In this season when the talk is of peace, Iraq has elected a new parliament just as we Canadians are sizing up our own pretenders to power.
Except for these coincident campaigns, our two countries are outwardly as different as could be. One is the symbol of the most intractable and gruesome internal conflict, the other the perfect picture of peace and prosperity.
But the Iraq that will be governed by its newly elected legislators has more in common with Canada that at first meets the eye. In particular, the home away from home for the foreign press corps now has a federal system of government.
Now, few peace activists would look to something as abstract as a system of governance to build a campaign around. "Troops out, federalism in' would almost certainly not carry well over a hand-held loudspeaker at Nathan Phillips Square.
By its nature, federalism is anti-passion, based as it is on compromise. But there's an efficiency to the way it attempts to transcend regional and ethnic differences through power-sharing with a central government.
There are many who promote it as a cornerstone of peace-making. One who has put it at the centre of his mission is former Ontario NDP premier Bob Rae. Just a few months ago, he flew to Baghdad to coach Iraq's National Assembly on governance, in a bid to persuade Sunnis and Shiites to stop fighting and live in uneasy peace - like Quebecers and Albertans.
It was the latest in a series of strategic interventions Rae has made in the service of constitutional power-sharing. A little over a decade ago, he backed then-prime minister Brian Mulroney's ill-fated Meech Lake campaign, urging the country to give special powers to Quebec.
The former premier's interests have since gone global. For Rae, the f-word offers a real possibility for peace in a world whose security is threatened less by war between countries than by internal conflicts.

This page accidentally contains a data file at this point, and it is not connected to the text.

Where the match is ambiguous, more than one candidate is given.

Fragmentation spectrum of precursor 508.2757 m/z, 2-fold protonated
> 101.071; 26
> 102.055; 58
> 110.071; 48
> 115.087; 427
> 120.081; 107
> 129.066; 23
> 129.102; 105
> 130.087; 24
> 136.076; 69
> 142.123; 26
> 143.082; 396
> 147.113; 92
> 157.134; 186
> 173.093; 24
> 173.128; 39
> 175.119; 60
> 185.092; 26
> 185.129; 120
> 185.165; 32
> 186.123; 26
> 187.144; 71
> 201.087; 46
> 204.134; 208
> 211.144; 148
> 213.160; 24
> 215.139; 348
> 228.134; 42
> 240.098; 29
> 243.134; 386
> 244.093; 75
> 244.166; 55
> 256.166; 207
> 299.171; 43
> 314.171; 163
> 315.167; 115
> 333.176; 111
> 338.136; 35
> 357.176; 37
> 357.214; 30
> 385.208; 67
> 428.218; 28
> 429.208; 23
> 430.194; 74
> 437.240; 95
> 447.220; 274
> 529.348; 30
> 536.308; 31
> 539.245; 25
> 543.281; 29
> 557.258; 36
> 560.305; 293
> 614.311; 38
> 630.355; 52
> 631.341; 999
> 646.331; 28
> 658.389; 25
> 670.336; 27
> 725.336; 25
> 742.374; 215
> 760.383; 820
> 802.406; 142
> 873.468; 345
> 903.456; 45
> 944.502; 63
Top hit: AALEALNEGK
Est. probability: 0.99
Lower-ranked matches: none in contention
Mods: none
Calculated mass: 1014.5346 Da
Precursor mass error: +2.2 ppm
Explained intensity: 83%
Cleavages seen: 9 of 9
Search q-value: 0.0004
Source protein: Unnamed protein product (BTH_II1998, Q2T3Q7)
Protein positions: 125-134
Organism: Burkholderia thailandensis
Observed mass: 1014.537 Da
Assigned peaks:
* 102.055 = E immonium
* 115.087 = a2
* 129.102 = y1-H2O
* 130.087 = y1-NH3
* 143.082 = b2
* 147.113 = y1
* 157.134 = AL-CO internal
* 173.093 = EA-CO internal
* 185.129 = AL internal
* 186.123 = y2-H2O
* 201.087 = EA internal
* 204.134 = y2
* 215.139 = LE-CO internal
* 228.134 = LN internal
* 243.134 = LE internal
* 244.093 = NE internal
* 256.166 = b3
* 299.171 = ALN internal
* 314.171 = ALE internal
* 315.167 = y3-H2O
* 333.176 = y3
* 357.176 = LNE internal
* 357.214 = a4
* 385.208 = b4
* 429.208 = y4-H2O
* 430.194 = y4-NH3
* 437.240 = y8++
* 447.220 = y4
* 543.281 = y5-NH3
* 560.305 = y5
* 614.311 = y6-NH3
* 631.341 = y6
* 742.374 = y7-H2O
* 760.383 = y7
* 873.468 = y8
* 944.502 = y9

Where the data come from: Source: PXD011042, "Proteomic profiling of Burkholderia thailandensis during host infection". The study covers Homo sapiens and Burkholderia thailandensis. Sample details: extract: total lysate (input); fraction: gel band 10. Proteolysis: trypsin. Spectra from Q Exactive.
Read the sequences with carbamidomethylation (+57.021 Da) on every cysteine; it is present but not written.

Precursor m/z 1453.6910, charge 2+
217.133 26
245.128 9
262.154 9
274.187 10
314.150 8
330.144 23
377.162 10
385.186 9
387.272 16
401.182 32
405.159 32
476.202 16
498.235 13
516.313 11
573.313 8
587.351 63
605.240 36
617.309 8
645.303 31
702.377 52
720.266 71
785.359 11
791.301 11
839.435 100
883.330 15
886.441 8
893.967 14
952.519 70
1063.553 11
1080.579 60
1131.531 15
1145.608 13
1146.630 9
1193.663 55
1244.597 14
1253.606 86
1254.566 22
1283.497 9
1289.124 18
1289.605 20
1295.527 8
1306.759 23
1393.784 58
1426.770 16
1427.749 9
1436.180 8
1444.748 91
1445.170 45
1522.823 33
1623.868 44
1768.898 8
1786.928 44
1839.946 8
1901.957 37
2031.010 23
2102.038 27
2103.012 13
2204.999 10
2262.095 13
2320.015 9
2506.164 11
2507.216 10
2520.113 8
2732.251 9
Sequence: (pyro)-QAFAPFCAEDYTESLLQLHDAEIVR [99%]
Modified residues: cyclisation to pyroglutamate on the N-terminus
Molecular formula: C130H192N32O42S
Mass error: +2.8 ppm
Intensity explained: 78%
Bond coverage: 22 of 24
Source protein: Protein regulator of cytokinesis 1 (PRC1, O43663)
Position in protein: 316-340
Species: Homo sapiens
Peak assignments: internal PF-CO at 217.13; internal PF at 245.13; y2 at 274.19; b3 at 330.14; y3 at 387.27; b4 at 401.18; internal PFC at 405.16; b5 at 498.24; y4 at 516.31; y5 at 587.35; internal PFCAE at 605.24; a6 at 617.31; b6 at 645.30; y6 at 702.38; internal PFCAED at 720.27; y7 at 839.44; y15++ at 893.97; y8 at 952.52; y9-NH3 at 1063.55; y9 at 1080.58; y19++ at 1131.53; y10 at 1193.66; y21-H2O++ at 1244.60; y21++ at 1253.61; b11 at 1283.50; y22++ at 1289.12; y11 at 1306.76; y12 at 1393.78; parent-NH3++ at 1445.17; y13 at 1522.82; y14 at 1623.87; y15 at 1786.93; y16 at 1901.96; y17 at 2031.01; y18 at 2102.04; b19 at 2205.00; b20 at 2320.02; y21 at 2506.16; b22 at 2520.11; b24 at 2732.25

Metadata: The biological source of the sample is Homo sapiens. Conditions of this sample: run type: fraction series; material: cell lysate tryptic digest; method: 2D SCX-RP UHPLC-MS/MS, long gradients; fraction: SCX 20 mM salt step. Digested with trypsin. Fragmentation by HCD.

Largely in connection with his leadership of Ottawa-based NGO the Forum of Federations, he's been jetting around a troubled globe encouraging communities torn by animosity and seeking separation to instead share sovereignty. He has talked up the peace dividends of federalism at countless conferences and acted as conciliator between Tamil separatists and the Sri Lankan government.
But his Iraq foray could prove in the end to be a hard sell. For the strife-torn communities there, the bargain at the heart of federalism isn't so easy to see. For the Shiite majority, there's no need for a strong national government (or, for that matter, a nation at all), because they're sitting on those oh-so-valuable pools of black gold. They could just as easily finance their own independence (exactly the way Albertans often muse that they could).
Meanwhile, the minority Sunnis, who have the bad luck to call the interior parts of Iraq home and don't have oil, feel threatened - rightly. The weakness of the central government in relationship to the power of the 18 regions in the new Iraq means Sunnis will be less able to assert their interests.
And for the Kurds of the northwest, the dream of a homeland is closer than ever, and it will be ensured if, as many fear, Iraq disintegrates into its component ethnic and religious parts.
Certainly, the latest reports from Iraq about the fate of the country's new political system haven't been encouraging. The adoption of federalism has done little in the short term to reduce the daily casualty rate - currently an average 60-plus deaths a day.
Rae seems to believe that if Iraqis understood constitutional give-and-take, they'd go for it. "The federalist ideal is something that has to be learned,' Rae told a group of university students last month. "It's new for people [in Iraq].'
But there is something innately unsatisfying about federalism as a peacemaking device: it requires group sacrifices in exchange for the financial benefits of living with those outside the clan. It entices former foes to become partners for the sake of economic rather than political rewards.
Of course, it would be uncharitable to suggest that able meddlers like Rae are more effective at making Canadians feel good than they are at solving long-term problems in faraway lands. Some might even say such ventures are naive - or arrogant - in that they portray the absence of peace as merely the inability of people to get along.
Still, naíveté can be a coping mechanism, since without the far-fetched belief that stability is possible - even in Iraq - there would be no point in working to bring about even the unsatisfying compromise called federalism, let alone in trying to build that perfect peace.